Archive for April, 2013

Ops Face the Era of Hybrid IPv4/IPv6 Networks

Thursday, April 11th, 2013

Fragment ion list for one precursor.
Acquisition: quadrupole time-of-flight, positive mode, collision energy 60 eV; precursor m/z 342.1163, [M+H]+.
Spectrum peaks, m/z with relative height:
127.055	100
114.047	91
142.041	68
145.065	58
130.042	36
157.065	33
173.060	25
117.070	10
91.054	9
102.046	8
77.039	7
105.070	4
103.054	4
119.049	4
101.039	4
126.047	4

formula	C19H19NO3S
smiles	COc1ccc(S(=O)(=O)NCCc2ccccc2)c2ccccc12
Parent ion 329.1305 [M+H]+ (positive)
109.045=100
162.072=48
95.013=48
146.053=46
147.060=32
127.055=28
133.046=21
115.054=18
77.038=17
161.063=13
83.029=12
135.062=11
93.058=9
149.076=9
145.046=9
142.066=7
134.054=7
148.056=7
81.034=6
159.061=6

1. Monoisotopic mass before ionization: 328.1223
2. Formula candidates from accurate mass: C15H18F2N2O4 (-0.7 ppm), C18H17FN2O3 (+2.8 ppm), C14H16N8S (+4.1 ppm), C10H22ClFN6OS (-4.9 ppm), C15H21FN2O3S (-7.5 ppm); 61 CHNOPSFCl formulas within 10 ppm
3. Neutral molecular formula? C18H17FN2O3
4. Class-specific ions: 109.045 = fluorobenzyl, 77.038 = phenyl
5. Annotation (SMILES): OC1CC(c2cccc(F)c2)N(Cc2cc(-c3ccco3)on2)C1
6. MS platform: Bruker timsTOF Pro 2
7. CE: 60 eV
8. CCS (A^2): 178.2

It is impossible to identify precisely what the next steps are for the industry on IPv6 deployment because, naturally, each operator is in a different stage of its evolution, each faces a different situation in its systems, and each has its own unique priorities and goals. There are, though, general comments that can be made on the decisions that operators will face as they come closer to implementing the new addressing scheme. The first step is to recognize that the highest level decision – the agreement that dual stack approaches in which IPv4 and IPv6 run in parallel – probably was the most important. What comes next is a set of more granular and, collectively, equally vital choices on how to actually deploy this necessary new technique. The first realization that operators must make is that though the new kid on the block is IPv6, the world of IPv4 will march on well into the future. Indeed, the true end of the older addressing scheme is not in sight. The decision in the short- and medium-term is not how IPv6 will replace IPv4. It is how the two will work together in a way that the newer technique gradually supersedes the older one. “A big thing to remember is that there are two pieces that get conflated at times …. One of them is IPv6 and the other is how to keep IPv4 alive until we don’t need it, which is a long way off,” said Chris Grundemann,CableLabs’ architect for IP networks. It may seem odd to be worrying about IPv4 just as IPv6′s profile on the landscape grows. But that is the case. Operators, insiders say, must take care in measuring the IPv4 addresses supply they have against the expected need. If they seem to be falling short, plans must be set for obtaining more, perhaps even on the open market. The survivalist tendencies of IPv4 lead to a couple of other decisions. Grundemann said operators need to think about how they are going to gradually shift device management functionality to IPv6. As the IPv4 pool of devices shrinks, he said, more and more of the vital oversight tasks can be assigned to the IPv6 management platform. This gradual transition frees IPv4 addresses that formerly were devoted to management tasks. Ironically, one of the techniques that service providers of all stripes use to stretch the IPv4 soup – network address translation (NAT) – still has a big role even after the rollout of IPv6, said John Brzozowski, the chief architect for IPv6 and distinguished engineer for Comcast (NASDAQ:CMCSA). NAT, he said, will remain a primary player in its role of using a single IPv4 address to link to the devices in the home that are not IPv6-capable. Another concern is that the availability of proper hardware and software once these decisions are made. Keven Adams, the director of CMTS product management for ARRIS (NASDAQ:ARRS), agreed that there are a great many architectural decisions to be made as the industry navigates the trip from IPv4 to a hybrid IPv6/v4 and, ultimately, a pure IPv6 network. He added that operators must make sure that their vendors offer products that support the path that they have chosen and that that support extends beyond betas into the actual available products. Mediating between IPv4 and IPv6 and managing the transition is not the only issue that cable operators need to think about. Nominum, a company that focuses on IP addressing mechanics such as domain name system (DNS) and dynamic host configuration protocol (DHCP), sees a challenge ahead for cable operators. In the IPv4 world, said Craig Sprosts, it is possible to amass information about every address the operator controls. This highly automated process can be used to create white lists and black lists and otherwise be used to manage how different end points are treated. For instance, a spammer could be identified by the IPv4 address. With IPv6, there are so many addresses that this approach simply won’t work, Sprosts said. New approaches – such as dynamic naming that Nominum offers – are necessary. The higher level point simply is that the number of IPv6 addresses is so much greater than IPv4 that fundamentally new approaches are necessary, at least in some cases. All of these issues must be worked through in a landscape in which the two other major stakeholders – content creators and consumer electronic equipment manufacturers – are outside the direct control of cable operators and are in various stages of readiness. That is a key issue, said Grundemann. “If I am an operator rolling out new services, I have to check if it is available in IPv6. If it is, I don’t have to turn up any IPv4 addresses.” The bottom line is that the industry has a gone a long way down the road toward IPv6 implementation. Clearly, however, there are significant twists and turns ahead. Carl Weinschenk is the Senior Editor of Broadband Technology Report. Reach him at carl@btreport.net. http://btreport.net/2013/04/ops-face-the-era-of-hybrid-ipv4ipv6-networks/